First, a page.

Want to Buy a Kia Telluride? Here are Some Negotiation Tips You Should Know

The Kia Telluride has been one of the most popular SUVs to hit the market in a long time. In fact, it’s sold so well in the past year or so that the executives at Kia started calling in the “Sell-u-ride.” Apropos nicknames aside, the Kia Telluride has been nothing short of a miracle for the automaker as they have been flying off dealer lots, however, if you’re looking to buy one then you might want to know how much you can possibly buy one for. In that case, here are some negotiations tips you should know before pulling the trigger on the Telluride.

The Kia Telluride EX and SX models seem to be the most popular

If you’re shopping for a Kia Telluride, then it’s probably a no-brainer to go ahead and get the top-trim SX since it only costs around $45,000. And while that might sound like a high price, consider that most luxury SUVs currently on the market costs twice as much and offer fewer features. After you get over that sticker shock, we hope you realize that the full MSRP for the car is actually worth paying, however, we wouldn’t advise that you pay any money over that.

Although, if you still can’t wrap your head around paying $45k for a three-row SUV, or you just have a budget of $40k to stick to, then we recommend opting for the EX trim level. Provided that you can live without the SX features that include a 12-way power driver’s seat, LED headlights, second-row captain’s chairs, and the Harmon Kardon 10-speaker premium sound system.

2020 Kia Telluride off-roading in the desert
2020 Kia Telluride | Kia

If you do choose the Kia Telluride EX, here are some numbers

Due to the high popularity of the Kia Telluride, along with the limited supply at most dealers, you would honestly be hard-pressed to get a price below MSRP. According to TrueCar.com, which shows you pricing based on real-world sales transactions, the 2021 Kia Telluride EX has a retail price of $40,560, and the current market average is $40,930 with a current average dealer markup of 1.6%.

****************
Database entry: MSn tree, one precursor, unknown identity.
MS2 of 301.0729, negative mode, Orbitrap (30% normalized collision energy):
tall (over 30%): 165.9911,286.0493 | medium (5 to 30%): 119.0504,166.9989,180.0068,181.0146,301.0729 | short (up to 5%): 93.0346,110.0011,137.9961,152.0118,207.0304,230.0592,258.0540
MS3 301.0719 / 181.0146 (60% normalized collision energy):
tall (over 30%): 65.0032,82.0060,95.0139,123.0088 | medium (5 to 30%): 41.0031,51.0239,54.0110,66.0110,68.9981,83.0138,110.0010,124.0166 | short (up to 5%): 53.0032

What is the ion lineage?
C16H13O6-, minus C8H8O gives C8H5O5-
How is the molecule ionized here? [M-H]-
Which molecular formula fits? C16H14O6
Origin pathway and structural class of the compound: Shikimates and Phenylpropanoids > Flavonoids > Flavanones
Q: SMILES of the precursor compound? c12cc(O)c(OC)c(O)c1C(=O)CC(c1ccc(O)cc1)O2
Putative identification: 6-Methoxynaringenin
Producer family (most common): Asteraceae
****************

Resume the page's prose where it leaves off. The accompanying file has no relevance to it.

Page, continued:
In that case, if you end up heading out to your local Kia dealer in hopes of getting the deal of the century, just know that the benchmark for a good deal is the MSRP rate, so we suggest aiming for that. Also, there aren’t currently any manufacturer incentives for the Telluride, so that’s another reason that dealers aren’t budging on the price, but for the most part, it all comes down to supply and demand.

The 2020 Kia Telluride's grey cloth interior
2020 Kia Telluride interior | Kia

2021 Kia Telluride lease example

We took a note from YouTuber Ari Janessian, who gives car buying advice and followed his lease example for a current Kia Telluride EX AWD. His numbers are as follows:

  • MSRP: $43,915
  • Residual = 64% at 10,000 miles per year, 36-month lease
  • Money Factor = 0.00152, which is equivalent to a 3.6% finance rate
  • $1,848 due at signing = First month’s payment, sales tax, dealer documentation, and registration fees only
  • Monthly payment = $584.91

Just in case those numbers don’t make any sense to you, we’ll break it down. Janessian started off with an MSRP of $43,915, which is his targeted price for the 2021 Kia Telluride EX AWD. He factored in the residual value of 64%, which means that the car will be worth approximately 64% of its value after the three-year lease if you drive 10,000 per year for those three years. And then the money factor, or interest rate, that he calculates is 0.00152, which is equivalent to a 3.6% APR financing rate.

With all of these factors combined, Janessian was able to calculate that Kia Telluride EX AWD at full MSRP would have a monthly lease payment of around $584/month if the buyer puts the minimum down payment of $1,848, which covers the first month’s payment and necessary fees. Just note that he also used a 6.25% sales tax rate, so your tax rate could be higher or lower.

What do all these numbers tell you?

Ultimately, if you’re looking to buy a 2021 Kia Telluride and wondering what price to pay for it, then we would suggest talking to the dealer out of any markups and aim to get the MSRP price. And if you’re planning on leasing it, then expect to pay around $500 to $700 a month if you go with the higher two trim levels and only put down the initial necessary lease inception fees (first month’s payment, sales tax, registration, and dealer fees). However, your monthly payment can vary depending on where you live and whether or not you put an additional down payment.